Wolf monitoring in France : a dual frame process to survey time- and space-related changes in the population
 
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Office National de la Chasse et de la Faune Sauvage (ONCFS)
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Office national de la chasse et de la faune sauvage, Applied Research Unit on Predator and Depredator species, ZI Mayencin, F-38600 Gières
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Office national de la chasse et de la faune sauvage, Applied Research Unit on Predator and Depredator species, Parc Micropolis, F-05000 Gap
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Office national de la chasse et de la faune sauvage, Délégation régionale Languedoc Roussillon, F-66500 Prades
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Parc national du Mercantour, 6 Allée d’Italie, F-06000 Nice cedex 06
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Laboratoire d’écologie Alpine, CNRS UMR 5551, Université J. Fourrier, F-38000 Grenoble
Publish date: 2011-07-29
 
Hystrix It. J. Mamm. 2012;23(1):14–28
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ABSTRACT
The wolf recovery in France dates back to 1992, following the natural range expansion of the remaining Italian population since the late 1960’s. Facing a high level of interactions between wolves and sheep breeding, decision makers had to quickly balance the need for managing livestock depredations with the conservation of wolves as a protected species. The French authorities therefore required a reliable assessment of changes in the species range and population numbers, as well as a reliable monitoring of depredations on livestock, all being key variables to be further included within the governmental decision making process. Because of their elusive behaviour, high mobility, and territoriality, applying a standard random sampling design to the monitoring of awolf population would lead to almost no chance of collecting any signs of presence. In order to increase detectability, we use a dual frame survey based on two spatial scales (“population range” and “reproductive unit”) investigated sequentially thanks to a network of specifically-trained wolf experts distributed over 80000 km2 to collect the data. First, an extensive sign survey at a large scale provides so-called cross-sectional data (pool of signs from unknown individuals for a given year), thereby allowing the detection of new wolf occurrences, new pack formations, and the documentation of geographical trends. Secondly, an intensive sign survey within each detected wolf territory, based on standard snow tracking and wolf howling playback sessions, provides some yearly updatable proxies of the demographic pattern. The combination with a non invasive molecular tracking provides longitudinal data to develop mark-recapture models and estimate vital rates, population size and growth rate, while accounting for detection probabilities. The latter are used in turn to control for proxies’ reliability and to implement demographic models with local population parameters. Finally, wolf activity patterns in connection with predator-prey dynamics is investigated through a pilot study carried out with both wolves and four ungulate preys radio-collared. A particular attention is paid to checking the reliability of presence sign data, as well as improving the cost-efficiency ratio of the monitoring. Finally, these results are also used by the government as one of the components in the decision making process related to the management of coexistence with wolves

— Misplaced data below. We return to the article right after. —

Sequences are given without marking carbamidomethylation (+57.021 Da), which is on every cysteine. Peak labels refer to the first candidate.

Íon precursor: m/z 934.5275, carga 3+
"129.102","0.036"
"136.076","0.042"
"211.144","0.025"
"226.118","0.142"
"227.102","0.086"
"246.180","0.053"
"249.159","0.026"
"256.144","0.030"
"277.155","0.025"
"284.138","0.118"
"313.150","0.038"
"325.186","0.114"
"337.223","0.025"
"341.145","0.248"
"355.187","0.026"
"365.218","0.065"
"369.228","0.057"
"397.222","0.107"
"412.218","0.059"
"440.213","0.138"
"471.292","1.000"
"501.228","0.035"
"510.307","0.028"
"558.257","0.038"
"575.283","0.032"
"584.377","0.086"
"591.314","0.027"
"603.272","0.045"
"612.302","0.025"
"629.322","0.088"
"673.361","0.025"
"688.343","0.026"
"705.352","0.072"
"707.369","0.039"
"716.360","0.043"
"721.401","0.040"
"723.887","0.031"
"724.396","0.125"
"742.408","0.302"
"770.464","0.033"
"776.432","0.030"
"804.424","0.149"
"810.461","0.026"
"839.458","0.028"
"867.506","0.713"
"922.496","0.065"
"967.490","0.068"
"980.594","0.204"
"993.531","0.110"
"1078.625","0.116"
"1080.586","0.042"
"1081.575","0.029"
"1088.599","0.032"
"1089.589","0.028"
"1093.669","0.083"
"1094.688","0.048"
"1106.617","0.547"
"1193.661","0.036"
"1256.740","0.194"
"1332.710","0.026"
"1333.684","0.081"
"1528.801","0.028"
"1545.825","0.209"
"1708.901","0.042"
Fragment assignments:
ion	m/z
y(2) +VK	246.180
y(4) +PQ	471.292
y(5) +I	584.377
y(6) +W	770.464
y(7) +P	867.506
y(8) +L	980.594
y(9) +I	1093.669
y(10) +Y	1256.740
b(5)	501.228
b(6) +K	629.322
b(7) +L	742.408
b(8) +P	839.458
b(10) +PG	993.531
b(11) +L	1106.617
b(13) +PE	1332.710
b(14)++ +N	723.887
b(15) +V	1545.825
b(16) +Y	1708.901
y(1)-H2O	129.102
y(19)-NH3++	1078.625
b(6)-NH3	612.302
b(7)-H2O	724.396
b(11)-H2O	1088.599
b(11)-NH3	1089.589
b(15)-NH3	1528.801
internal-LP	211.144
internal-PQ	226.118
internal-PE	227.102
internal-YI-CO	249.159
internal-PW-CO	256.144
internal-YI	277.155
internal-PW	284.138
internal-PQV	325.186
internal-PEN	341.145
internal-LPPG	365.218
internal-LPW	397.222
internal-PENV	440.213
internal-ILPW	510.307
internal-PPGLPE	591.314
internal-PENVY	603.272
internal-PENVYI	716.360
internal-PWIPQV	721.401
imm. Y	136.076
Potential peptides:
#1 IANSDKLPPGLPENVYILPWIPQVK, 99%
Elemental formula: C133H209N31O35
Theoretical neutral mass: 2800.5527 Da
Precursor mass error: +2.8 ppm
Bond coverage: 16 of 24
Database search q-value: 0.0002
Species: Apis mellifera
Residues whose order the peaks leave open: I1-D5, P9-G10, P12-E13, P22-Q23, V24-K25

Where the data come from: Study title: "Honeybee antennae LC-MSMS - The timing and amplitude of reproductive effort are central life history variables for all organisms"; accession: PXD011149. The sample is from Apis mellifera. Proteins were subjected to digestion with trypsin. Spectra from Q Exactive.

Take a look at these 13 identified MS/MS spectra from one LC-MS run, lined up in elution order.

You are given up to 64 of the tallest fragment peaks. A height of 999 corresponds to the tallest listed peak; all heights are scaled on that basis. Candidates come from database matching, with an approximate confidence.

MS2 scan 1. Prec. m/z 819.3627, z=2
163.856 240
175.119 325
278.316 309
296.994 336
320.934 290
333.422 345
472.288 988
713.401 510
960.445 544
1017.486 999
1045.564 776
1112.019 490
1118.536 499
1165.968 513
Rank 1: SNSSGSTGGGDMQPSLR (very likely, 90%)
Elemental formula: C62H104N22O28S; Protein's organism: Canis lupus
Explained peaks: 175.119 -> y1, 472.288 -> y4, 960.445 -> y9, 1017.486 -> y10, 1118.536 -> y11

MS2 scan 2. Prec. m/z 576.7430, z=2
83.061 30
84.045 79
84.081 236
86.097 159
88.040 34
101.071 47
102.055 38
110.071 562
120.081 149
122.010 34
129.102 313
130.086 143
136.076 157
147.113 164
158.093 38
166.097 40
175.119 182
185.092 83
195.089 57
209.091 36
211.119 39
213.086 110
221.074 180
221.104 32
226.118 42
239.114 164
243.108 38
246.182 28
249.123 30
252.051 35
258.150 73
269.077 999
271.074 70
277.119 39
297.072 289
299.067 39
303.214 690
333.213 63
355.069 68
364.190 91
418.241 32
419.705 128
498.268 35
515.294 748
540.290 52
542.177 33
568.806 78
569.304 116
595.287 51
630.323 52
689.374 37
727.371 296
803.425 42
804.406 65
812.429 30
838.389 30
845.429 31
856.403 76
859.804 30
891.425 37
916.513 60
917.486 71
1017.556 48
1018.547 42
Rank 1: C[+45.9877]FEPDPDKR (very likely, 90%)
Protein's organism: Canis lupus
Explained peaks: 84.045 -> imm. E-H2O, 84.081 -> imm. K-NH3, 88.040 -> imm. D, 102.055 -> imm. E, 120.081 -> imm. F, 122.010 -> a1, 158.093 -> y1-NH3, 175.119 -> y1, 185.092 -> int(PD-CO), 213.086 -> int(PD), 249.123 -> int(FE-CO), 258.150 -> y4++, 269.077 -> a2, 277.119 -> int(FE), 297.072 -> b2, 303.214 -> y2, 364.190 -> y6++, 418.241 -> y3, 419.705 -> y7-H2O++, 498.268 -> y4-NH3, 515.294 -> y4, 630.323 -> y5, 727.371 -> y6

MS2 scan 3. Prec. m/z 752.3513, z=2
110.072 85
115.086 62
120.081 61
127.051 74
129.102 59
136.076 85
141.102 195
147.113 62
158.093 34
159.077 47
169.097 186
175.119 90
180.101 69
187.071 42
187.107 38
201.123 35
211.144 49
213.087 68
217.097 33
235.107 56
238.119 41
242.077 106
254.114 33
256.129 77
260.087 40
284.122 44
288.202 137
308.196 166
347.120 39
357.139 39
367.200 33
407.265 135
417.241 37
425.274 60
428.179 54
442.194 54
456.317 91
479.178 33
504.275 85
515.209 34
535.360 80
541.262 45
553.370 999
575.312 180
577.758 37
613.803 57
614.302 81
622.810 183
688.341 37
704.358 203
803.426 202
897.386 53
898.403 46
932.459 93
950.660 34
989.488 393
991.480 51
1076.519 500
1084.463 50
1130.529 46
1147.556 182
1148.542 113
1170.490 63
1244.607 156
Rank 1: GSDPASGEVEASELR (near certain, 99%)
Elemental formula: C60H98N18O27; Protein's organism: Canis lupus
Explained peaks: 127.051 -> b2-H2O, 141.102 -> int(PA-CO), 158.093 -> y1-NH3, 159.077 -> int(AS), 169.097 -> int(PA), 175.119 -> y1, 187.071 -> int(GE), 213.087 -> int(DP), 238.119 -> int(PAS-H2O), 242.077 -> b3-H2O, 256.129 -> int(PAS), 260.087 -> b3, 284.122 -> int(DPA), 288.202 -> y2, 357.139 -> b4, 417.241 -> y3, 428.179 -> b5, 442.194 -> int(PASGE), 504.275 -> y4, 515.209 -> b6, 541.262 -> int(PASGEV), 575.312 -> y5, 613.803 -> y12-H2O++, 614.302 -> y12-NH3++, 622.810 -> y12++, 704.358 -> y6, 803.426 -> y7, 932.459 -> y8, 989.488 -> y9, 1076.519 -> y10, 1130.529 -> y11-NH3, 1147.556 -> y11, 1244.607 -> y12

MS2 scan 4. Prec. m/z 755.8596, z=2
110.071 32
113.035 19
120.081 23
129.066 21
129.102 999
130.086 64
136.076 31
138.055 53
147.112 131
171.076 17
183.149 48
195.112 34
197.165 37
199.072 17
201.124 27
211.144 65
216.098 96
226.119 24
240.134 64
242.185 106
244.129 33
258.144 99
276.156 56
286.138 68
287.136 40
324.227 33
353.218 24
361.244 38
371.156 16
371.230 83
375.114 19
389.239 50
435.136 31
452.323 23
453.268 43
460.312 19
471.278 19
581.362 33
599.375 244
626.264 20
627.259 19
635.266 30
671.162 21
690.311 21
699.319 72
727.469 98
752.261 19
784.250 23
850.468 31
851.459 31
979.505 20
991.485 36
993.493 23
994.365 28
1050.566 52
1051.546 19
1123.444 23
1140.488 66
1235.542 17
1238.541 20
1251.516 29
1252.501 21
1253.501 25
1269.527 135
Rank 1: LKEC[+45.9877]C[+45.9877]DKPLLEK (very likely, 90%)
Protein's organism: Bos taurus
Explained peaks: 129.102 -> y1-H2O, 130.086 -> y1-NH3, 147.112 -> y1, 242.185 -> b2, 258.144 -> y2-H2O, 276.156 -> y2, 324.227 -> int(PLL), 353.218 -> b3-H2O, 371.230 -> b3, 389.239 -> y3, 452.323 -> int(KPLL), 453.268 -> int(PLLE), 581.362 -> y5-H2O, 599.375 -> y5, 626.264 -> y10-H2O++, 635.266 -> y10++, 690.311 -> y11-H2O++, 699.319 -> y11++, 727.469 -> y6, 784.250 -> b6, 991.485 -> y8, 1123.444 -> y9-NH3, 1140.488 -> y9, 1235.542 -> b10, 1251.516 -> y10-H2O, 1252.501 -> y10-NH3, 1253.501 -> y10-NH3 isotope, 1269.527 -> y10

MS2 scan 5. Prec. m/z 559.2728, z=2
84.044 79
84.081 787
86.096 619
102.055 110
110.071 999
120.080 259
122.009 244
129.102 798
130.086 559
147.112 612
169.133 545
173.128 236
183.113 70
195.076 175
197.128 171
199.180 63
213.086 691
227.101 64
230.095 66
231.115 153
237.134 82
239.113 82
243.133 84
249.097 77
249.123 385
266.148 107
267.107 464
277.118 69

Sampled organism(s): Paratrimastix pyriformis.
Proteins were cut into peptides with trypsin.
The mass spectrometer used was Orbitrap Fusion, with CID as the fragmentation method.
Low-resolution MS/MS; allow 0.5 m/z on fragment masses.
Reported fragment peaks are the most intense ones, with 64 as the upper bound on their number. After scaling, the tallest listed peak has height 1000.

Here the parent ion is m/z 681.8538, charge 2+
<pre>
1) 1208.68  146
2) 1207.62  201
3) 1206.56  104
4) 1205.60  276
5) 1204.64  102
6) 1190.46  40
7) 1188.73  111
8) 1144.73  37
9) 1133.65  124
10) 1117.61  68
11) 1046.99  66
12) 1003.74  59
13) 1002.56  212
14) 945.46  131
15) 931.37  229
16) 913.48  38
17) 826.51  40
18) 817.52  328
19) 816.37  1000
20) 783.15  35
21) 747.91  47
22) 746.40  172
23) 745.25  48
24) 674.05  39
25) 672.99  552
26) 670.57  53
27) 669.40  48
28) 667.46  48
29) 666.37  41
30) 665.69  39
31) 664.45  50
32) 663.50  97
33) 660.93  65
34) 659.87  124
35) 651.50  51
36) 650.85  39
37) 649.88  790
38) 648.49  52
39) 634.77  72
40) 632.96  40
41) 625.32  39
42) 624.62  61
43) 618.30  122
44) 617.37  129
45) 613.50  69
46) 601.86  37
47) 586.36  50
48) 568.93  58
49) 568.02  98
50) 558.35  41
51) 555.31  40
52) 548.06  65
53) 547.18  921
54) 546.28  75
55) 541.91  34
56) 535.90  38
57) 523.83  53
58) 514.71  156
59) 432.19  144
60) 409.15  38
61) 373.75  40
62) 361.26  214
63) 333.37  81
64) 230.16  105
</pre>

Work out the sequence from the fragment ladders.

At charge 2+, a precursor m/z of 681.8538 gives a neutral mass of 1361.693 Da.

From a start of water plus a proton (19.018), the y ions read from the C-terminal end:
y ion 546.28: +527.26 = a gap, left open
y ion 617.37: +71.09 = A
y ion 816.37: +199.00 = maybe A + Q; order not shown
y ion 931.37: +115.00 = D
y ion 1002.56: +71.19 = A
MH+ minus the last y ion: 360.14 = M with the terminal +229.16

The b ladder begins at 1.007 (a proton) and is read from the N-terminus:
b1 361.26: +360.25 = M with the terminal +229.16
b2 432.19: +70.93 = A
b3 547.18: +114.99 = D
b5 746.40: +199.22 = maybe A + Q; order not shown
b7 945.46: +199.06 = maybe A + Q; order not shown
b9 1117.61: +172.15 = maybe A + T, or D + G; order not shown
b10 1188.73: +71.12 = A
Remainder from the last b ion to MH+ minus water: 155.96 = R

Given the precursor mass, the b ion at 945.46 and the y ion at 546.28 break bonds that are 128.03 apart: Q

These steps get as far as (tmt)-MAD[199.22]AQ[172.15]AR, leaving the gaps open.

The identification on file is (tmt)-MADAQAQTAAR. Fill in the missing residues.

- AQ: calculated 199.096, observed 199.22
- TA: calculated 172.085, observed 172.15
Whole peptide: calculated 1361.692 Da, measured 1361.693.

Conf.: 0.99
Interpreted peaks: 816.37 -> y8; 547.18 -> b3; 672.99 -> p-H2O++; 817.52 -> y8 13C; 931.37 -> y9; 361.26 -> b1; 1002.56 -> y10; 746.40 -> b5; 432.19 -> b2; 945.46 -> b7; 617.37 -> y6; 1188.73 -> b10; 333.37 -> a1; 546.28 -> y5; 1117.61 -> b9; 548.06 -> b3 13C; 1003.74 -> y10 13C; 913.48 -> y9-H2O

eISSN:1825-5272
ISSN:0394-1914